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Should We Stop Making Hoppe Memes?

A personal reflection: how I got onto the Hoppe meme train and why it’s probably time to get off.

"I endorse Austro Libertarian Magazine 100%" —Tom Woods

Should We Stop Making Hoppe Memes?

A personal reflection: how I got onto the Hoppe meme train and why it’s probably time to get off.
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In his article titled The Memification of Hans Hoppe, CJay Engel explains his wariness and caution with the meme phenomenon surrounding Hoppe, in particular the “Physical Removal” meme propagated by people claiming to be Hoppe fans. He goes on to argue that the “memification of Hoppe” has been detrimental to Hoppe’s reputation as an important libertarian and economic theorist, and has been detrimental to a wider spread willingness (at least among libertarians) to understand Hoppe’s contributions. After all, as Engel rightly points out, Hoppe forms ─ with Mises and Rothbard ─ the Trinity of intellectuals who’ve laid the foundations of our movement.

But more specifically, Engel is expressing a frustration not with the existence of Hoppe memes (which he has stated clearly that he laughs at and enjoys), but the transition of Hoppe from an intellectual powerhouse and contributor to our cause, to someone who is only known for his single paragraph regarding covenant communities under a private property order. In other words, memes per se are not the problem– but is not Hoppe more than just memes? Thus, the complaint was against those who have taken a single paragraph from Hoppe, but who have never gone deeper and in fact may not know there is anything deeper worth reading from Hoppe.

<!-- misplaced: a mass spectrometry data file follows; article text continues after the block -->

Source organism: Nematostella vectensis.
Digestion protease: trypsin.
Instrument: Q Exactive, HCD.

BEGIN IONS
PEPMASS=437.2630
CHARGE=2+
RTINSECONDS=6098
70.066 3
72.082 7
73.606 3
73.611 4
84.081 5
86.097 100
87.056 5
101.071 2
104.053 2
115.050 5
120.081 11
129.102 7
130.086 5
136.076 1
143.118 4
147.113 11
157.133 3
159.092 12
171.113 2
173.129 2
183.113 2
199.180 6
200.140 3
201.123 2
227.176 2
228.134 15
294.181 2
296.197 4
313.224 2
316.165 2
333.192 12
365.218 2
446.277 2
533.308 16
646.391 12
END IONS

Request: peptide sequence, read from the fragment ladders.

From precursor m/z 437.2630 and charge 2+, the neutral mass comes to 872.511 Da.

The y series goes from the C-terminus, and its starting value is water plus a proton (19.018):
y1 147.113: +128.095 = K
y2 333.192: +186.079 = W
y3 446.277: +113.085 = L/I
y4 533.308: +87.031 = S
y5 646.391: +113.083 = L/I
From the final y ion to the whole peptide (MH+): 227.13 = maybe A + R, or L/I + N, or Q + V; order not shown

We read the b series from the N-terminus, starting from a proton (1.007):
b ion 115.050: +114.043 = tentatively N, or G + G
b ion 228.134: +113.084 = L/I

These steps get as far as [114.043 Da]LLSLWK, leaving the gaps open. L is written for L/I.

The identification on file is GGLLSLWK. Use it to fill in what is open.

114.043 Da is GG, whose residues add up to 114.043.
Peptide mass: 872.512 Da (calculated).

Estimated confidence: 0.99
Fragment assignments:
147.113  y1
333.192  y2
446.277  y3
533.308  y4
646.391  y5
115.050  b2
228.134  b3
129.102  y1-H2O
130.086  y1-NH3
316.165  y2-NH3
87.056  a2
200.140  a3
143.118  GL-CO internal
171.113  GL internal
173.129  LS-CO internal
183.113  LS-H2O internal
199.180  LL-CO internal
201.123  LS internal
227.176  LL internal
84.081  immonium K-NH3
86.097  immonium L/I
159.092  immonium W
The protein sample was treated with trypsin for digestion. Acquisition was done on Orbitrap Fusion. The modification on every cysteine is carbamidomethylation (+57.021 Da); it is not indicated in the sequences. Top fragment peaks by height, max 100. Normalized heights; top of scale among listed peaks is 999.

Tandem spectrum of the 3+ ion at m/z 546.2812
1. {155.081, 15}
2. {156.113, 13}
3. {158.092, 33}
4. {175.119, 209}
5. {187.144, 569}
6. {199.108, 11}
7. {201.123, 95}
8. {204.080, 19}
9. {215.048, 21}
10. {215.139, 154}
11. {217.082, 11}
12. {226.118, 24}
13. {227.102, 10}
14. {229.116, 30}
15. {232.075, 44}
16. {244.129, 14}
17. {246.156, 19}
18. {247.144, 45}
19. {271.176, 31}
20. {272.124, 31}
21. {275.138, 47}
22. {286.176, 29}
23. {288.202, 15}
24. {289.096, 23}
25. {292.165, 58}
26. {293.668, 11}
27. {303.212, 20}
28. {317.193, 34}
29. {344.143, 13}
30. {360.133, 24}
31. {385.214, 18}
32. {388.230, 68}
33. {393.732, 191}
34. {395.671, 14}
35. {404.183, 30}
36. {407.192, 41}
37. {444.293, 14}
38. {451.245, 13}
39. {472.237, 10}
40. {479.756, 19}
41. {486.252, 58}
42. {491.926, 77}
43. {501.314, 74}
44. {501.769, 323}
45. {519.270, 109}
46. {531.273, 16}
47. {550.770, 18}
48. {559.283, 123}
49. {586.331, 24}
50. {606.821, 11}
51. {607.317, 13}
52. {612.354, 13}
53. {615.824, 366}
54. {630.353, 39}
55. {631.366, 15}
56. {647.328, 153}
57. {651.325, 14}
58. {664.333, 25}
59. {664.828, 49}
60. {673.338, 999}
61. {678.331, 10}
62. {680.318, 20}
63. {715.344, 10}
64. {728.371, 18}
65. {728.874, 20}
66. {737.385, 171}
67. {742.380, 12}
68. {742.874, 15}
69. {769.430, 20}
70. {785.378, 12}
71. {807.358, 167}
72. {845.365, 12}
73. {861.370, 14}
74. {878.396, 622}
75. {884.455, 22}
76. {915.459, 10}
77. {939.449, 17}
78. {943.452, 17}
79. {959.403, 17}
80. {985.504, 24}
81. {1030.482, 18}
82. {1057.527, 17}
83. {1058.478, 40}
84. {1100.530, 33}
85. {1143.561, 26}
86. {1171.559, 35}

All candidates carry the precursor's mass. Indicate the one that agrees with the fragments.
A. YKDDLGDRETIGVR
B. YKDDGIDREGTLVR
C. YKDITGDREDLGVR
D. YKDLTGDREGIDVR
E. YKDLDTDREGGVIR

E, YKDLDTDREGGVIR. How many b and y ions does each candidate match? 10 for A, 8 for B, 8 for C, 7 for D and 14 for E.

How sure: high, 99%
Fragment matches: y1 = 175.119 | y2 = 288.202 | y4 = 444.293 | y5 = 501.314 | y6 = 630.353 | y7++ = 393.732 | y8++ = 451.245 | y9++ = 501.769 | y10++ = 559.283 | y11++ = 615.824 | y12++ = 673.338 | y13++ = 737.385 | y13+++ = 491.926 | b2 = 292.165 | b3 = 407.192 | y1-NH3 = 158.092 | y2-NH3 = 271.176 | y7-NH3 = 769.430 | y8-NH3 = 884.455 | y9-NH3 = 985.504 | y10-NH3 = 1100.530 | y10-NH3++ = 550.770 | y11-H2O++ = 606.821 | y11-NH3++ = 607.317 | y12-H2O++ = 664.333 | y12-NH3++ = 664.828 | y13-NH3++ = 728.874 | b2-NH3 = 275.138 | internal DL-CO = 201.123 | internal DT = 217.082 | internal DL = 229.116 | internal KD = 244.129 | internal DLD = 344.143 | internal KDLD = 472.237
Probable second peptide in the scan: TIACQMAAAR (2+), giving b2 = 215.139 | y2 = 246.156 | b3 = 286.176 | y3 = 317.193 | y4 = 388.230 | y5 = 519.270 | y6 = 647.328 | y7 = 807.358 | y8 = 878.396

As added clarity, as he articulated to me privately, “the spirit of the article was not against Hoppe memes, or even Hoppe meme Facebook pages or YouTube channels; it is against the degradation and cheapening of a great intellectual hero, and I am thinking more of the 4chan type crowd– those who have never opened, say, his Theory of Socialism and Capitalism– than the Facebook one. I love a good meme– and think they can be useful and entertaining.”

I enter this discussion from the point of view of one of the many creators of Hoppe memes. I run the Hoppe Memes YouTube channel. Most of the Hoppe video memes I have made are on that channel, including ones with the physical removal theme. I want to briefly explain how I got on board the Hoppe meme train, what my intentions were at the time, and why I think Engel makes a good case, for me at least, to get off the train.

I want to start first by saying that I’m not one of those Hoppe fans who’ve only read that one paragraph about physical removal in Hoppe’s Democracy. I’m well versed in his works, and also those of Mises and Rothbard.. Long before this meme phenomenon surrounding Hoppe appeared, I had for at least a couple of years vehemently defended Hoppe’s argumentation ethics and Mises’s praxeology in various forums and private groups online. However, I do have considerable knowledge of the type of unread Hoppe fans Engel is referring to ─ though I am not one..

I first became aware of the Hoppe meme phenomenon sometime in 2015 when a Facebook page called HHH Physical Removal Service appeared — a page Engel has openly confirmed he “likes” and enjoys. The same concerns that Engel raises in his article were the exact same concerns I had when I first encountered this page. Initially, I couldn’t tell if the page was anti-Hoppe, pro-Hoppe, or what. I stood clear of it for the most part because I thought it was meant to mock Hoppe. But after few months went by, I started to see the memes in my timeline being shared by friends and couldn’t help but laugh. (Believe it or not, I actually have a sense of humor.)

Eventually, I came to view the page as probably being a bunch of Hoppeans having some fun, who turned the long-existing physical removal controversy ─ made so by uncharitable and frankly dishonest critics of Hoppe ─ into a giant inside joke. I then started to participate in it myself, along with dozens of others, in making some memes using my highly developed MS Paint skills and posting them to the page. Some of my memes were shared and in a couple of cases received over 100 likes. It felt good creating something that others found funny, so I decided to make more.